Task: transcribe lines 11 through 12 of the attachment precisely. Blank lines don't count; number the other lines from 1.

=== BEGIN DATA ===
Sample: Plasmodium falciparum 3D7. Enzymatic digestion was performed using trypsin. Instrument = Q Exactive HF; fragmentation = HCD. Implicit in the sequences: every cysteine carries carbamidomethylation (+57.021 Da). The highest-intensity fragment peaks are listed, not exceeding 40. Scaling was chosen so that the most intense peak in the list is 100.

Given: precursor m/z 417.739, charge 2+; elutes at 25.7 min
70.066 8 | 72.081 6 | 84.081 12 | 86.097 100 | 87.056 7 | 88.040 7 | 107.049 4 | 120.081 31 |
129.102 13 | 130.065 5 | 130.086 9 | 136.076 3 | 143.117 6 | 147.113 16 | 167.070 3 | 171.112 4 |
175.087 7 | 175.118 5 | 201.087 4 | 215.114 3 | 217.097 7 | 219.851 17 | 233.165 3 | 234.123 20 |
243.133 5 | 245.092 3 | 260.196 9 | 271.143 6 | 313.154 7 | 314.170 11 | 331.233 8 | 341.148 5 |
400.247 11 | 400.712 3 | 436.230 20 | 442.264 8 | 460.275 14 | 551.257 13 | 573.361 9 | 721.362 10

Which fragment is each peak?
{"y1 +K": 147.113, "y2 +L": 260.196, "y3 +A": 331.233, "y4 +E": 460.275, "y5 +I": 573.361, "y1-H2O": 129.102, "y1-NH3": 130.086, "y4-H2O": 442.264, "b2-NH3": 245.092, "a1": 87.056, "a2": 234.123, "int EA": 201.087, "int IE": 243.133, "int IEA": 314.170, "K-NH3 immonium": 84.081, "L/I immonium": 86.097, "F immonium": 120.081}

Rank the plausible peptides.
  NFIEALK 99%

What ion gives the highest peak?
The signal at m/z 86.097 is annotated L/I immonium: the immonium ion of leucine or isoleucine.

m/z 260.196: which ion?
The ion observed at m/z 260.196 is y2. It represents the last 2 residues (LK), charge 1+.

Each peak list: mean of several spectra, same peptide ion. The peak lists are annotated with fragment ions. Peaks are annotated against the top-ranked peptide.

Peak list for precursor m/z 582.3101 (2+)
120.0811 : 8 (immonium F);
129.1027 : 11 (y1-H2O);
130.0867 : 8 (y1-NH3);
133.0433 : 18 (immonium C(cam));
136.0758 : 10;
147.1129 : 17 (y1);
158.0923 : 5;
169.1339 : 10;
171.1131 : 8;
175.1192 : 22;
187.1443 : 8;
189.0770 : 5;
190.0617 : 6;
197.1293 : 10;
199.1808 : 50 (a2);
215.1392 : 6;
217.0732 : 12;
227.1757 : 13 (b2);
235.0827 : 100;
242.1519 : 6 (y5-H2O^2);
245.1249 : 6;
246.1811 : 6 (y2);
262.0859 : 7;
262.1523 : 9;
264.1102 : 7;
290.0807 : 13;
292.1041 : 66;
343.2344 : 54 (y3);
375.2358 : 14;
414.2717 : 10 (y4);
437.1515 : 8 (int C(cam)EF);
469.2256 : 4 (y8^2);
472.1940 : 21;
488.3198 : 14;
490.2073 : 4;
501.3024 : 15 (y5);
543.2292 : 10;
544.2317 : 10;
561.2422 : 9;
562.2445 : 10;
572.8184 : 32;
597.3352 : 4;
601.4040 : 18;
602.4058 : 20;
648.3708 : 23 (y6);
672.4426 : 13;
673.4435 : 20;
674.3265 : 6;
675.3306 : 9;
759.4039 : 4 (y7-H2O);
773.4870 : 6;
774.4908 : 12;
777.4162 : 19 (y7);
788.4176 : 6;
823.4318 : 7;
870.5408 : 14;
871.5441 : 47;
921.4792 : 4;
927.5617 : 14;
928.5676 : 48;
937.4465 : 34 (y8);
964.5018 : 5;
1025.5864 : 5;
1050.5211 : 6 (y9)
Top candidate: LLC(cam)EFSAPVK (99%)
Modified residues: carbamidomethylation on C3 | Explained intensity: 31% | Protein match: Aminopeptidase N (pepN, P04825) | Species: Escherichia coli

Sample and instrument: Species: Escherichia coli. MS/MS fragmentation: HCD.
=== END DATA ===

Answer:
  NFIEALK 99%

What ion gives the highest peak?